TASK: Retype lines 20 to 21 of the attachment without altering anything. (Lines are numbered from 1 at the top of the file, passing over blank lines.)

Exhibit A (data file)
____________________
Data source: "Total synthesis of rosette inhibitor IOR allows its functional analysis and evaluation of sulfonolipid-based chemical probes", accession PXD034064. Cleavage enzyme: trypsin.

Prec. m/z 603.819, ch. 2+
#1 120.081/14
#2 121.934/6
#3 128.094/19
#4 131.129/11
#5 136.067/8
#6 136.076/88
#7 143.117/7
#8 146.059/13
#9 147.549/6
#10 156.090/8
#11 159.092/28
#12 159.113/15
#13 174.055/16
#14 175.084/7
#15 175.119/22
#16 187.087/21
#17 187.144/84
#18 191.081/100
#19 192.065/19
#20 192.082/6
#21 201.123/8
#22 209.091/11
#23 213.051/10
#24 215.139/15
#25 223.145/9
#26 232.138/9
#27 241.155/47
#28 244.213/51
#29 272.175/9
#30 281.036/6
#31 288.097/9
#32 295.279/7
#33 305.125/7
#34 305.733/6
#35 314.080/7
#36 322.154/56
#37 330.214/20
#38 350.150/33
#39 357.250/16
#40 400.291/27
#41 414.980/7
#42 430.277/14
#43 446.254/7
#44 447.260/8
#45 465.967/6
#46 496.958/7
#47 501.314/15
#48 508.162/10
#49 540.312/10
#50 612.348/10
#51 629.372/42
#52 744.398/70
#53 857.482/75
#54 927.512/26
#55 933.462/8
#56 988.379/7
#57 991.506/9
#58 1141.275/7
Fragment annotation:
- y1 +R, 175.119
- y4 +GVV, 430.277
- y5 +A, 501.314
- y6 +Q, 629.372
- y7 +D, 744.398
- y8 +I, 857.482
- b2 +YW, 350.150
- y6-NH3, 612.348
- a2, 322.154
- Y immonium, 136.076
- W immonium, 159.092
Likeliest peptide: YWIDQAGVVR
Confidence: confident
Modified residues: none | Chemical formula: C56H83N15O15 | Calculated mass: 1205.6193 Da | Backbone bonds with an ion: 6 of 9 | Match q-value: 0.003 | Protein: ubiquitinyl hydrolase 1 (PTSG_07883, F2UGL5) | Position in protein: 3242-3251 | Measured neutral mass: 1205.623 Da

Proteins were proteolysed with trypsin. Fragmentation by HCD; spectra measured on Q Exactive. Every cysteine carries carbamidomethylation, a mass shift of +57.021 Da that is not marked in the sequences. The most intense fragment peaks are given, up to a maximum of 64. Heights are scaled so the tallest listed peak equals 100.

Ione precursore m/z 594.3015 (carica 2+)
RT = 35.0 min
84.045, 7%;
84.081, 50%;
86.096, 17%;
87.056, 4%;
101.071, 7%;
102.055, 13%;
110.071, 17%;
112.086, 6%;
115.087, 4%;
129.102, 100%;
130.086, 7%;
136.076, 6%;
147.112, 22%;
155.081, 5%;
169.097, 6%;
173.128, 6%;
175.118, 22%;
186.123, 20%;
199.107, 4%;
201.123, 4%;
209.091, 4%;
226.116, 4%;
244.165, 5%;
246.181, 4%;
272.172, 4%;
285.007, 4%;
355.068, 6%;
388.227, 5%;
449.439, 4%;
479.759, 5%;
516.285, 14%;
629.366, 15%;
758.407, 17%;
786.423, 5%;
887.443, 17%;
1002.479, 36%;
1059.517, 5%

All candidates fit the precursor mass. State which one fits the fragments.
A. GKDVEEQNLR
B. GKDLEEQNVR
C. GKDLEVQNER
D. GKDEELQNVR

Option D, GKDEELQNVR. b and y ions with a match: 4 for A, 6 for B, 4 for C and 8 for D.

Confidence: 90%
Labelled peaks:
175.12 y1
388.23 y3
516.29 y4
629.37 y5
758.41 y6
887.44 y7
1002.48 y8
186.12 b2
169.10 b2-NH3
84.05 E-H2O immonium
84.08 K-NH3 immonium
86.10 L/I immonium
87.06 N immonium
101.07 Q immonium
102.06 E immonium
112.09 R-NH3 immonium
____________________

#18 191.081/100
#19 192.065/19